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    Healthy Hearts in Mediterranean Lands? Maybe Not

    Study in a Spanish City Shows Heart Risks That Are Similar to U.S. and U.K.
    WebMD Health News
    Reviewed by Laura J. Martin, MD

    Jan. 13, 2011 -- For years, the Mediterranean diet, well-known for its heart-healthy effects, has evoked images of dining tables laden with fruits, vegetables, whole grains, red wine, and a splash of olive oil -- with those who follow the diet protected against heart attacks and other cardiovascular ailments.

    However, a new study that looked at more than 2,000 urban Spanish adults challenges the thinking that people in Mediterranean countries all enjoy healthy diets and lifestyles.

    Cardiovascular diseases are the main cause of death in Spain, accounting for 33% of all deaths. In the new study, researchers looked at residents of Malaga City on the southern coast, finding they had a prevalence of cardiovascular risk factors similar to those found in the U.S. and the U.K.

    The problem is not the diet itself, but that some residents can't afford the foods that make it up, says researcher Rosa Bernal Lopez, PhD, of the Virgen de la Victoria Hospital in Malaga. ''The paradox is that traditional foods of the Mediterranean diet (olive oil, fruits, vegetables, legumes, fish) are more expensive than junk or fast food, so the social classes with lower purchasing power have more difficulty following the traditional Mediterranean diet."

    ''This study is showing us the prevalence of risk factors [for heart disease] is very similar to other countries," says Martha Daviglus, MD, PhD, professor of preventive medicine and medicine at the Northwestern University Feinberg School of Medicine and an American Heart Association spokeswoman.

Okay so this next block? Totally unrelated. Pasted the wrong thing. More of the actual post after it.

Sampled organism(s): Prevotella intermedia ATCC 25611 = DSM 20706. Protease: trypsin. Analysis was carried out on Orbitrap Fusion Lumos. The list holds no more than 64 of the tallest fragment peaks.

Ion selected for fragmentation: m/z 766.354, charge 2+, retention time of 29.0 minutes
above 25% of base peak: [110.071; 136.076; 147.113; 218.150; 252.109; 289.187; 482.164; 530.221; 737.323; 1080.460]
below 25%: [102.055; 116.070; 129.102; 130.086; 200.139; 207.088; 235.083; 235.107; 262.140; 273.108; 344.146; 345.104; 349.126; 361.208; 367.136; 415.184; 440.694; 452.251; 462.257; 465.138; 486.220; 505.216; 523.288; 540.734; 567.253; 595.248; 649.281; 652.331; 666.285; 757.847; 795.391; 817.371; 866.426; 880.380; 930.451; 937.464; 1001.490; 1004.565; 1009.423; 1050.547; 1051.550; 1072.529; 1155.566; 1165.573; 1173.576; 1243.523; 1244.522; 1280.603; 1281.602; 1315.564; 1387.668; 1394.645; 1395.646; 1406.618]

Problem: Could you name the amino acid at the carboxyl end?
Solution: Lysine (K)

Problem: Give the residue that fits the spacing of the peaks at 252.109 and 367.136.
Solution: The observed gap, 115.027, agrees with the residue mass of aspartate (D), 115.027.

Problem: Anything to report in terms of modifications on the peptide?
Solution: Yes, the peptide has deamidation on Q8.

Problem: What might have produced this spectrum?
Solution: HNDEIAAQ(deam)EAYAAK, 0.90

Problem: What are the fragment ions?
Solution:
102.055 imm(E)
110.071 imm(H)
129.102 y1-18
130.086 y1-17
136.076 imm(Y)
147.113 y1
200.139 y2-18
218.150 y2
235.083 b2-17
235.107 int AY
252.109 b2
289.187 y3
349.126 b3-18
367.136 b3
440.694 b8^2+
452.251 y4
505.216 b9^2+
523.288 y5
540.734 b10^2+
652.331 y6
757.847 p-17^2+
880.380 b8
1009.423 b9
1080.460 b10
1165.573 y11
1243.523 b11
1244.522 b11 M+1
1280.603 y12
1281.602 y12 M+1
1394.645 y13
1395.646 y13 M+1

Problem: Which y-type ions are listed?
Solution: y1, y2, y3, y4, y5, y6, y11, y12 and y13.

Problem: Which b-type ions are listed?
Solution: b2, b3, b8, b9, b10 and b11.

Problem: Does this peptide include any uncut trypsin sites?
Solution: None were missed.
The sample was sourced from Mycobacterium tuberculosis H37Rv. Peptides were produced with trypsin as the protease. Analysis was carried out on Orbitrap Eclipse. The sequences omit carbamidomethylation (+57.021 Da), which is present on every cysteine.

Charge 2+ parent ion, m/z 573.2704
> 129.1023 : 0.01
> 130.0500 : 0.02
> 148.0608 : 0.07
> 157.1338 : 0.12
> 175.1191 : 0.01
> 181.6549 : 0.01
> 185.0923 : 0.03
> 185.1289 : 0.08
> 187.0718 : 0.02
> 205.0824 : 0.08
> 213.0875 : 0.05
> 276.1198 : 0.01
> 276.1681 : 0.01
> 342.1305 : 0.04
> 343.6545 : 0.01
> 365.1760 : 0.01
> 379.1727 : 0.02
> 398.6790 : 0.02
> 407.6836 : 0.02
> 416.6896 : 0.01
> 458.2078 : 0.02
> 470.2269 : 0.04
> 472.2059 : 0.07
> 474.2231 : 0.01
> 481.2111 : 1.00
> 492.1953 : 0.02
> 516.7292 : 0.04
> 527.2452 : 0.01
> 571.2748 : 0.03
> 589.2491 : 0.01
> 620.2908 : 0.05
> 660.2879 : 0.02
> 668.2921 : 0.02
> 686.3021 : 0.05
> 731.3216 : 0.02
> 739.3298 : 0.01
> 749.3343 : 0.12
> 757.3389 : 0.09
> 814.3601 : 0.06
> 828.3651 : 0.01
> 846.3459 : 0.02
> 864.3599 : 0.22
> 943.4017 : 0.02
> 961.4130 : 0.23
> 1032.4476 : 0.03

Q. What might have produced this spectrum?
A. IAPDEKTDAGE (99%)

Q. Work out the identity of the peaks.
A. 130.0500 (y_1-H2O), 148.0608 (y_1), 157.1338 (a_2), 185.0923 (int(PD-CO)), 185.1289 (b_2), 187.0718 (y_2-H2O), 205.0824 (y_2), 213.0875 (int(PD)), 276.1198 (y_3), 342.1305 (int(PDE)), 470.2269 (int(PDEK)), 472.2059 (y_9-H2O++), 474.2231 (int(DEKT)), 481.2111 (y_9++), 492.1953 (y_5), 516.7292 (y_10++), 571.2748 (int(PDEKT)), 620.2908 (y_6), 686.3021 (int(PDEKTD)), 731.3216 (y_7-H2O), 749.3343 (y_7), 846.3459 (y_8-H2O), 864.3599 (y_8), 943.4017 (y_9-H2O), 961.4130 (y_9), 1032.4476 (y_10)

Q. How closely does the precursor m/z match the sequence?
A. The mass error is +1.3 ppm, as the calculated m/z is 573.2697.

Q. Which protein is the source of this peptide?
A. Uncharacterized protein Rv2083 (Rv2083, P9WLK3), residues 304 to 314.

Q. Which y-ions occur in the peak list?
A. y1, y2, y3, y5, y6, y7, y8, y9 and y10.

She reviewed the study findings for WebMD.

    The findings are no reason to abandon the Mediterranean diet, Daviglus says, if it's followed correctly. "A modified Mediterranean diet is a great idea to follow," she says.

    The study appears in The International Journal of Clinical Practice.

    In an editorial accompanying the research, Anthony Wierzbicki, MD, PhD, a consultant in metabolic medicine and chemical pathology at Guy's & St. Thomas' Hospitals in London, points out that the original research on the Mediterranean diet was done 40 years ago on rural populations and that lifestyles have changed dramatically since then, with more fast-food consumption and less manual work.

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